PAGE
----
As you know my lab got an addition this year, the Supermicro's Single CPU board a X10SRH-CLN4F model. In this post, we will be upgrading LSI 3008 HBA on the X10SRH-CLN4F. It is a board with four 1-Gigs Intel NICs, IPMI, and lots of other features which I previously missed on consumer based boards. It's certainly the memory limit which I needed to blow.
Also, I wanted to go as energy efficient as possible but still to have something “future proof” with a good performance as well. The board supports up to 512 Gb RAM, but DDR4 is still very expensive so there is 64Gb of RAM for the moment. You might want to check the series from the start – Efficient Home Server – Start with an Efficient Power Supply.
Update 3: I just found out that my LSI 3008 controller which is used by VSAN is still “Green” via VMware HCL health checks. This controller is a SAS/SATA controller, 12GBps which can drive up to 8 disks. In my case, I use it for vSAN and right after the upgrade, the controller seems to fall off the HCL, but a few months later, it's back again.
Note that while this controller can do software raid, I'm not using it. I'm passinng through the disks into my vSAN so it' is vSAN cluster which has a full management of the devices. You might be interested in reading this post about the latest lab upgrade to ESXi 6.5 and vSAN 6.6.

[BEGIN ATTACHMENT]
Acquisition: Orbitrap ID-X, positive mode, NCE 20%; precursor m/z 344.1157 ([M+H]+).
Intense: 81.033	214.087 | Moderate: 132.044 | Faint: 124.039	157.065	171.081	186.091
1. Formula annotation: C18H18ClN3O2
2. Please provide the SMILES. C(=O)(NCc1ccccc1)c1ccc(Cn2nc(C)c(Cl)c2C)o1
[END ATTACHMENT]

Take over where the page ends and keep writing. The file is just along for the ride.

It seems that while VMware does not have priority on this Supermicro Motherboard (which is understandable), the controller itself is still pretty valuable.
I also tried to use the new vSAN CLI command:
esxcli vsan debug controller list
Which basically gives you not only the details about the controller, driver and firmware but also the queue depth… -:) Pretty cool. This is the way VMware is going forward. Latest news from VMworld 2017 shows that Ruby vSphere Console will be phased out in the future and VMware will pack more CLI commands and PowerCLI commandlets in order to interract with vSAN clusters.
Updated view the September 24th:
The board's built-in LSI Logic Fusion-MPT 12GSAS SAS3008 PCI-Express which has been recently added on VMware HCL for ESXi 6.0 has queue depth 600 (same as my other Dell Perc H310 flashed with IT firmware…). The difference is that the LSI 3008 is 12 GbpS SAS where the H310 is 6Gbps only… You can check yours too – how to check queue depth of your storage adapter.
This is the first time that i'll be flashing a board from UEFI mode and since I had to seek hard for the solutions I thought that spreading the knowledge is a good way to do. Now you might say, why would you bother to flash via UEFI if it can be done via bootable DOS USB stick? It can't. I tried several times and each time it throws an error….
If you receive a “Failed to initialize PAL” message while trying to flash an LSI controller card, it is most likely due to your motherboard having limited Option ROM. And the advice I found of few sites was “You will need to find another motherboard to use to flash the controller card”. Since it wasn't possible as the LSI 3008 is directly on the board…
The UEFI was something new and only to find out how to change to the USB stick within the UI it wasn't easy as the USB drives starts with fsx… like fs0, fs1 etc… so to change to the USB stick from within the UEFI you just do for example: